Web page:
Constitutional Carry Opponent Has Strange Theory About the Cost of Firearms Training – Bearing Arms

Constitutional Carry Opponent Has Strange Theory About the Cost of Firearms Training – Bearing Arms

Debate continues over a Constitutional Carry bill in South Carolina, but based on the online comments from one state senator I’m not sure we can call what the Senate is doing an informed debate on the issue. Sen. Deon Tedder, a criminal defense attorney and the youngest member of the state Senate, has made a flurry of stupid statements about the issue in recent days, starting with his assertion that permitless carry would turn the state into the #WildWest.

More than half the states in the Union have already adopted permitless carry, and not one of them have repealed the law because it led to anarchy in the streets. In fact, as we’ve previously reported, homicides declined by more than 20 percent in Atlanta in the first year Georgia’s law was in place, while Miami had the lowest number of reported homicides since 1947 in 2023, the first year for permitless carry in Florida. A study of Ohio cities found that violent crime declined in six of the state’s largest municipalities in the first year after Gov. Mike DeWine signed a Constitutional Carry bill, and permitless carry Oklahoma City had half the number of homicides as gun-controlled Oakland, California last year, despite having more than 250,000 more residents.

Tedder’s first argument was bad enough, but the worst was yet to come.

Say what, now? Does Tedder realize that not every gun store has a range attached or offers firearm instruction? Even if Tedder wanted every gun purchase to come complete with a concealed carry course, that’s simply not possible. Claiming that a training mandate doesn’t increase the cost of bearing arms is even more asinine. Does he honestly think that firearm instructors work free of charge or on a volunteer basis? Any gun store that includes training in the purchase of a firearm is likely going to pass that cost along to the customer by factoring it into the price of the firearm that’s being sold. That would be an extra cost, no matter how much Tedder might like to think otherwise.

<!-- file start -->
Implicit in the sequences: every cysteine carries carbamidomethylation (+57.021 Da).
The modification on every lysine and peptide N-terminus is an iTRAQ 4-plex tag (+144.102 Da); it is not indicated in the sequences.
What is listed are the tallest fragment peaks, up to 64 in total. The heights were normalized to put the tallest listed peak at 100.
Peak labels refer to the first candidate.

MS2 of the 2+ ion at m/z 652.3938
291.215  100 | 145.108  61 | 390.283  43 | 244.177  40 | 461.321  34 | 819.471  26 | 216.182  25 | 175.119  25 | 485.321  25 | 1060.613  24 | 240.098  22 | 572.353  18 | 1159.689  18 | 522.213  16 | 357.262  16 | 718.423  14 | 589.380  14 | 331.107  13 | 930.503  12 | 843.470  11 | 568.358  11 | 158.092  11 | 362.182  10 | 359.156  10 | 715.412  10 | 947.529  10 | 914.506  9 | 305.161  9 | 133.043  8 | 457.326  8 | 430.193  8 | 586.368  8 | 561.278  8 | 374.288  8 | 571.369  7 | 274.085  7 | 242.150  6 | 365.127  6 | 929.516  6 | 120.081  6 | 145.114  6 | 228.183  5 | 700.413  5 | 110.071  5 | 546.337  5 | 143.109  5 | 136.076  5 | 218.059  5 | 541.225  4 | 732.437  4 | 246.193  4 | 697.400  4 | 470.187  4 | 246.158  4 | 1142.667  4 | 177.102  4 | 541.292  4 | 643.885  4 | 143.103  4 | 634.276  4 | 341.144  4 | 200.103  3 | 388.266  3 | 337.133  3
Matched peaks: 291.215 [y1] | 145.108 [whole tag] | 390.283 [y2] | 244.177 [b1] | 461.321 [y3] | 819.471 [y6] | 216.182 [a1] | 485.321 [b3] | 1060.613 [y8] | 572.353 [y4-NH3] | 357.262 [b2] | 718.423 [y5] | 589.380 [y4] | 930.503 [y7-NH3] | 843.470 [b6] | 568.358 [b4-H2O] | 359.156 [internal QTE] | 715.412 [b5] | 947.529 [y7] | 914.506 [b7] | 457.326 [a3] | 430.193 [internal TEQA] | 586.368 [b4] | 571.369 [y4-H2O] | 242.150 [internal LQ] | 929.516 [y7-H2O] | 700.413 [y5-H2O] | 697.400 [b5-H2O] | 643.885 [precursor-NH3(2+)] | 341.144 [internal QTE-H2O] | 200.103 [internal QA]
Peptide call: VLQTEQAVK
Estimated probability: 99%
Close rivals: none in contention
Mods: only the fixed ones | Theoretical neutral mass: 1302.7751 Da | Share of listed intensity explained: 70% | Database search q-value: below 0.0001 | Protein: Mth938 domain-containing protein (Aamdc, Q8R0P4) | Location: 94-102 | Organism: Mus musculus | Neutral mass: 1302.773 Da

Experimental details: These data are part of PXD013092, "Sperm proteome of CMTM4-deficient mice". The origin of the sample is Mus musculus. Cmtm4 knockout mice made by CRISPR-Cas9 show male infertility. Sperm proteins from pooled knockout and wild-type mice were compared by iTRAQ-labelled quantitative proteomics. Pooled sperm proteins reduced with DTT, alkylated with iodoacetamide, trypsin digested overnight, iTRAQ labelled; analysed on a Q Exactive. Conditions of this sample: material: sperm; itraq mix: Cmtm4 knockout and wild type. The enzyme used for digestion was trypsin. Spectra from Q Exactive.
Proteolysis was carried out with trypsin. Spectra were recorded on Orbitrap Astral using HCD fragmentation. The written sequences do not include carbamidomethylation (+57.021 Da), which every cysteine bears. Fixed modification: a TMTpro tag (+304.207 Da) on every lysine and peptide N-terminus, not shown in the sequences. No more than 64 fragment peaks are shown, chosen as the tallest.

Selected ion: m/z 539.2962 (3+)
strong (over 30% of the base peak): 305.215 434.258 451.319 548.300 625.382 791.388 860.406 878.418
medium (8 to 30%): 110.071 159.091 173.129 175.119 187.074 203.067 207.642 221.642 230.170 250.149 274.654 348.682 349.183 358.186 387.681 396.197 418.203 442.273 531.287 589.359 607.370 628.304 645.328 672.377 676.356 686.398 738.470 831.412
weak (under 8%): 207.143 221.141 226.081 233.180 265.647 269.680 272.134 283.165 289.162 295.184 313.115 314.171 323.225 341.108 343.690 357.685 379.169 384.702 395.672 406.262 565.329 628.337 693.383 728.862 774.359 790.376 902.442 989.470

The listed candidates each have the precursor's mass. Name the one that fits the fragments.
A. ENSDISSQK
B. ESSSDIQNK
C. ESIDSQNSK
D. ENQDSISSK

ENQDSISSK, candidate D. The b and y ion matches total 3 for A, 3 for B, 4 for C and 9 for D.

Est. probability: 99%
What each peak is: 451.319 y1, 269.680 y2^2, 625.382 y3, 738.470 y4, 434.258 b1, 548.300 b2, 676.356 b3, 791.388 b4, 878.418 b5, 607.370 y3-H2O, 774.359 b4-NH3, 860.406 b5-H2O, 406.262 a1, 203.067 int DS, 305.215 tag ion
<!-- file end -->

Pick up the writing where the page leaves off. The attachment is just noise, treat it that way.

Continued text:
I find it hard to believe that Tedder seriously thinks that there’s no cost for formal firearms instruction, but maybe he didn’t want to come right out and say that he doesn’t think his constituents are as trustworthy or responsible as the residents of Atlanta, Miami, Toledo, or any of the other cities that have seen a decline in violent crime after permitless carry took effect. I’m not saying that crime went down because of permitless carry, mind you, but it’s pretty evident that putting permitless carry in place doesn’t automatically lead to more violence on city streets.

If anything, I would have thought that Tedder would object to the provision in the permitless carry bill that prohibits lawful gun possession after a conviction for any crime punishable by more than a year behind bars. As a criminal defense attorney, I’m sure that Tedder has had plenty of clients who would be impacted by that change to the law, but I guess his desire to erect or maintain barriers to lawfully bearing arms outweighs any concern he might have about stripping people of a fundamental right for minor violations of the law.

Do I want gun owners to have access to firearms training? Absolutely. Should “x” number of training hours be required before you can exercise your right to keep and bear arms? Absolutely not, any more than I’d be in favor of requiring folks to take a course on libel law before they can exercise their freedom of speech? I want training to be widely available and affordable for as many folks as possible, including informal training from friends or family members who are gun owners and can at least pass on the basics of firearm safety. We’ve all seen, however, how training and licensing mandates can be used for abusive purposes and to dissuade people from exercising their Second Amendment rights; requiring an unreasonable amount of training hours, imposing live-fire training mandates when there are only a handful of ranges available for instructors and students to use, or forcing applicants to fork over more than $1,000 in costs and fees to receive a permission slip to carry in self-defense.

If Tedder wants to encourage firearms instruction, great. Maybe he can introduce a bill that would provide subsidized instruction for those who can’t afford it. Insisting that only those who’ve received training are allowed to carry, however, is absolute nonsense and a recipe for infringing on a fundamental civil right.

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